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Setting out to Imagine a New Community: Okinawa's Reversion to Japan

Sat, June 25, 5:00 to 6:50pm, Shikokan (SK), Floor: 1F, 115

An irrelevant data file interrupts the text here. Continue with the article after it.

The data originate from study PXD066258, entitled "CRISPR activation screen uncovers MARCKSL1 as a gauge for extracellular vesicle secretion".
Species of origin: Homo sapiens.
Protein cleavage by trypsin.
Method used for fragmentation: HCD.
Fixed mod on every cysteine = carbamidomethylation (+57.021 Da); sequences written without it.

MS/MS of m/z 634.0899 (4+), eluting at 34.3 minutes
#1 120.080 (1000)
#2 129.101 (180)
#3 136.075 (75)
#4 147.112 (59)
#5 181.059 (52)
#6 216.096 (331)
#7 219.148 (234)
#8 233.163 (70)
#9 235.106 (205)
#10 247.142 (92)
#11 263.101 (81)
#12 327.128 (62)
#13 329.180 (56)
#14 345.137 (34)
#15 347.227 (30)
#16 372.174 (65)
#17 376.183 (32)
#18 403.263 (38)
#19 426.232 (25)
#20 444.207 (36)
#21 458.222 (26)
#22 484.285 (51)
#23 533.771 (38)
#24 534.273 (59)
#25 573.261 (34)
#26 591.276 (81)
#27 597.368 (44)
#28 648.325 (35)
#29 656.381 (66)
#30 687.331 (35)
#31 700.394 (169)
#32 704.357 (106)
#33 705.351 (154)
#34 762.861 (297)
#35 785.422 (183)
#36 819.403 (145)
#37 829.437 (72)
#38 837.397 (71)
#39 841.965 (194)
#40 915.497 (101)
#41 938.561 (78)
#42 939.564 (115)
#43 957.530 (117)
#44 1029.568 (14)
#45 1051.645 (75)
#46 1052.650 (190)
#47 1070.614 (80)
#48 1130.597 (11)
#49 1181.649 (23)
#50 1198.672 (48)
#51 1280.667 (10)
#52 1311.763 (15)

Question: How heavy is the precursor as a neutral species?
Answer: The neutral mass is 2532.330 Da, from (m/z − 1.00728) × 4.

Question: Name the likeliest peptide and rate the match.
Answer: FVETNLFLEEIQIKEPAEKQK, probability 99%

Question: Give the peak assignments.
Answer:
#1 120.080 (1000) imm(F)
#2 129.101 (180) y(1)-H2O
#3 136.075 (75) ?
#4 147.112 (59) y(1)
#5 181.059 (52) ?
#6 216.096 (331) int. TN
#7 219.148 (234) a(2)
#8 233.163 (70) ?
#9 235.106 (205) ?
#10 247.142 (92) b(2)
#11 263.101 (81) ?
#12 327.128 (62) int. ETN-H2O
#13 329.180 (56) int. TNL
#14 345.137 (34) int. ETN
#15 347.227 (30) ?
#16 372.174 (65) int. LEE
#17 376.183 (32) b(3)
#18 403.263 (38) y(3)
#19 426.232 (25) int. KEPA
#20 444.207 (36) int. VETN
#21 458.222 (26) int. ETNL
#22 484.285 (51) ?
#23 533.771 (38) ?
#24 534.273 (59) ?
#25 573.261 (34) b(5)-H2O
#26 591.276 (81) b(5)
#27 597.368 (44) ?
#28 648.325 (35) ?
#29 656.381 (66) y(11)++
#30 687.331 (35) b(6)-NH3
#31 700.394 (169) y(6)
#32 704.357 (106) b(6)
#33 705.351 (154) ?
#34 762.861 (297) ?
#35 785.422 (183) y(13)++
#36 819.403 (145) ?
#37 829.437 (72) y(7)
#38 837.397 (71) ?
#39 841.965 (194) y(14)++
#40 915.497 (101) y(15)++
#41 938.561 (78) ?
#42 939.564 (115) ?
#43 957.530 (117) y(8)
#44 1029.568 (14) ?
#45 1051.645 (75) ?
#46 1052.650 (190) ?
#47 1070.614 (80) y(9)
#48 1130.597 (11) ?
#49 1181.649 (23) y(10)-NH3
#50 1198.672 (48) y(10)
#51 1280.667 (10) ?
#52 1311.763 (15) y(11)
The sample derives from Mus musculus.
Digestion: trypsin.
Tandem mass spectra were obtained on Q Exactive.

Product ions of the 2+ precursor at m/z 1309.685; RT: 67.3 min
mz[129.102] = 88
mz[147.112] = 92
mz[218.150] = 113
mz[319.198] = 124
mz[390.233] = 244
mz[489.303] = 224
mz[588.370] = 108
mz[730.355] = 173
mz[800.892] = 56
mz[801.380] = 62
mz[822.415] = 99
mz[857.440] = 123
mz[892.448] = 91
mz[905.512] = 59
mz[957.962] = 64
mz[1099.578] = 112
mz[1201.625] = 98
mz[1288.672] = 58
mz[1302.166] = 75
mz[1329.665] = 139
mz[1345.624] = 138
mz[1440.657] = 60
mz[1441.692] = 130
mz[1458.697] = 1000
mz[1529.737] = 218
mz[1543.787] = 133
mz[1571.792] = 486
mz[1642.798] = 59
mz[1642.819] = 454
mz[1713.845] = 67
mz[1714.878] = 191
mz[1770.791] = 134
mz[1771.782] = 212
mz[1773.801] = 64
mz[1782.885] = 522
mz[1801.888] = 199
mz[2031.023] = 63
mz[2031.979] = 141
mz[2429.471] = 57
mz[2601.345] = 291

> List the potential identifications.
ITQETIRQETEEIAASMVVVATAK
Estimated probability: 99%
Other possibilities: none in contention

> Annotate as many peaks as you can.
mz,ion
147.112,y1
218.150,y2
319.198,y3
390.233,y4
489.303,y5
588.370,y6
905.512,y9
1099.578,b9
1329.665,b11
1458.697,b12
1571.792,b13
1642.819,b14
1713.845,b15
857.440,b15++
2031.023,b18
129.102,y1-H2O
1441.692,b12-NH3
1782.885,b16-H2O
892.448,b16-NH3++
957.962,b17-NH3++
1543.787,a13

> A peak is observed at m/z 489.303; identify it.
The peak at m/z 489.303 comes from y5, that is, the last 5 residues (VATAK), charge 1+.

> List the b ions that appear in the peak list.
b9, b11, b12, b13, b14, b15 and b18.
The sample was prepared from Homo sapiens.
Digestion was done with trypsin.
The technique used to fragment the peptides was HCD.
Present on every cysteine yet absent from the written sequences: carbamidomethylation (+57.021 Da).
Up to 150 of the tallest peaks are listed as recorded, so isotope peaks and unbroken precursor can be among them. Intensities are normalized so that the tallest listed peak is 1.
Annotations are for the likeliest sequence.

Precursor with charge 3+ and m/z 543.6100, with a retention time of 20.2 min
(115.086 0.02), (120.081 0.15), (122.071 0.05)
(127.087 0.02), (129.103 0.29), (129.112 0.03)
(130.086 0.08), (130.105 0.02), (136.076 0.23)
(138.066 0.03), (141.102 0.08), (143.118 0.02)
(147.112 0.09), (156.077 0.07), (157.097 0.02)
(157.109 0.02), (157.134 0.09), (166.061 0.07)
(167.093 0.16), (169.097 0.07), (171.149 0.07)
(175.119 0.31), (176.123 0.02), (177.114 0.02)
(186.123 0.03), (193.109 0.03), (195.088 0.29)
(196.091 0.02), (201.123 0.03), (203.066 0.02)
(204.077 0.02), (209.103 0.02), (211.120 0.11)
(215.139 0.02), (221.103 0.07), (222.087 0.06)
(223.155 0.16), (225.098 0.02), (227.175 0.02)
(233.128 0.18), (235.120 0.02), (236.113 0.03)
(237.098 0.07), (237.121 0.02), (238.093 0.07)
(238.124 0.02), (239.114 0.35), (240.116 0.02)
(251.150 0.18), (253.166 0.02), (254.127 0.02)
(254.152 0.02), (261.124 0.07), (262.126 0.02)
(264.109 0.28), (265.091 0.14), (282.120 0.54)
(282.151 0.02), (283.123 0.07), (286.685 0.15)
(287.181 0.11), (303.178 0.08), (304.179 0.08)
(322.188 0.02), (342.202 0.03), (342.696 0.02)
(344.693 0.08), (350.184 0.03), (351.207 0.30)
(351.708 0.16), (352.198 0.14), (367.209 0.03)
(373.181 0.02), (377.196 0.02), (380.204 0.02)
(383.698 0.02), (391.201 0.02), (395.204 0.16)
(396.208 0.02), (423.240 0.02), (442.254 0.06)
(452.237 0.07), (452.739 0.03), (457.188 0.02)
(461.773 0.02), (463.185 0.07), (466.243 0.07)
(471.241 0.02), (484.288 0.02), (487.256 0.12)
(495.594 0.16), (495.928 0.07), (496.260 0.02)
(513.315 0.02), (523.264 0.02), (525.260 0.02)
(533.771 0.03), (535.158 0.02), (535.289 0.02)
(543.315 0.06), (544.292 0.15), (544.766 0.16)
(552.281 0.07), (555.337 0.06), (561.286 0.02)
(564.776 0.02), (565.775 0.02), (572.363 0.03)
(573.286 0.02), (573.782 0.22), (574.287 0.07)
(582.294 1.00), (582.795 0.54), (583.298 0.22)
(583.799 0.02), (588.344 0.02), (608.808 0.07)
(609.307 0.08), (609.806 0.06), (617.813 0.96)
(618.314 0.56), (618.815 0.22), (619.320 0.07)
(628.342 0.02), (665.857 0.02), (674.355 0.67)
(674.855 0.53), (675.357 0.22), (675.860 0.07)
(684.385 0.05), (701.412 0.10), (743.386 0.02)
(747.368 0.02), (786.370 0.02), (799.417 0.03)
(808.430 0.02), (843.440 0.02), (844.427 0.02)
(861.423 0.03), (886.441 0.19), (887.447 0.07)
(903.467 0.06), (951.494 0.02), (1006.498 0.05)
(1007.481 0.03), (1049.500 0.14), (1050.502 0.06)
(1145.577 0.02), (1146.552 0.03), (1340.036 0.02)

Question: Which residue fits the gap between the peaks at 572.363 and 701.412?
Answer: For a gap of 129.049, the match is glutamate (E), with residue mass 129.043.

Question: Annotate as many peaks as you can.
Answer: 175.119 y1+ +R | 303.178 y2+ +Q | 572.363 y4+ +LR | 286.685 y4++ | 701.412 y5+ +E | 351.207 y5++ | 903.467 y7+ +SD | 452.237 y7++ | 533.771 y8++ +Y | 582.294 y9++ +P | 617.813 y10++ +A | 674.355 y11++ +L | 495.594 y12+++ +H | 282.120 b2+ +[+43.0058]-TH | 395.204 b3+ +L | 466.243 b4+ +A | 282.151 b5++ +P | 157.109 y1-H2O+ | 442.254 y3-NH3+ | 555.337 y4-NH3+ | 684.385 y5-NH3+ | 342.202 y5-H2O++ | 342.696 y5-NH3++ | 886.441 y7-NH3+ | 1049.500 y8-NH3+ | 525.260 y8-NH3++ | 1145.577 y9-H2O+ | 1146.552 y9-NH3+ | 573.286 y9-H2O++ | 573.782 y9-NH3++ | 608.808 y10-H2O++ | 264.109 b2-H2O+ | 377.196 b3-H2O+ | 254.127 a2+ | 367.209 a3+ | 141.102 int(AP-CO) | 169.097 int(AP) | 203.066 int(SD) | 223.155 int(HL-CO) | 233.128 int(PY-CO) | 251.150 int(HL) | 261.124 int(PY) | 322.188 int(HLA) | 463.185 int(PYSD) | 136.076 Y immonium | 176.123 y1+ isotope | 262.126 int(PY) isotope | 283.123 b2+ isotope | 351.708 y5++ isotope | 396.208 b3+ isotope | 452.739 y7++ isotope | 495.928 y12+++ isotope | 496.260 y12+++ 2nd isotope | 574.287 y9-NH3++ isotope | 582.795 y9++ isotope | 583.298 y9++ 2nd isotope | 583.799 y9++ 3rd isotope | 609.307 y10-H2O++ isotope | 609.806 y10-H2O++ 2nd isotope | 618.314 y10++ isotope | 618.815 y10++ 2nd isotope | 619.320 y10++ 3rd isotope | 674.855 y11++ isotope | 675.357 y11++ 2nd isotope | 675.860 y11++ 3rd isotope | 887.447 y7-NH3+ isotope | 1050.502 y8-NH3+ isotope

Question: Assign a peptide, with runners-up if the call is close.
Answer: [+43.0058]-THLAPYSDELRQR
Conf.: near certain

Two decades after the main islands of Japan regained full sovereignty, Okinawa was added as a new prefecture to the Japanese state. Yet, the ecological, economic and social consequences of the persistent U.S. military presence on the islands to this day have a significant impact on the everyday life of Okinawans, and at many points in Okinawa’s post-war history they sparked sweeping citizens’ protests. This paper studies the citizens’ movement ahead of the reversion of 1972. While marginal in terms of resources, the movement spread and prevailed through innovative strategies of contentious action and based on its strong movement identity, which was framed along a joint historical consciousness of the activists. Taking an Okinawan perspective, this paper discusses why a reversion movement emerged in the first place. Furthermore, which images of this new nation “Japan with Okinawa” were created and represented, and why were they appealing to the people? The milestones of the reversion movement will be examined against the backdrop of an – as will be argued – ultimately failed process of nation building that continues to haunt Okinawa-Japan and Japan-US relations to this day. This study draws on a qualitative content analysis of scholarly works on the issue, historic and recent media coverage, as well as writings by contemporary witnesses in autobiographical and literary genres. In addition to Benedict Anderson’s concept of imagined communities Sidney Tarrow’s take on social movement activism and Peter Katzenstein’s model of norm building in politics provide the analytical basis for this paper.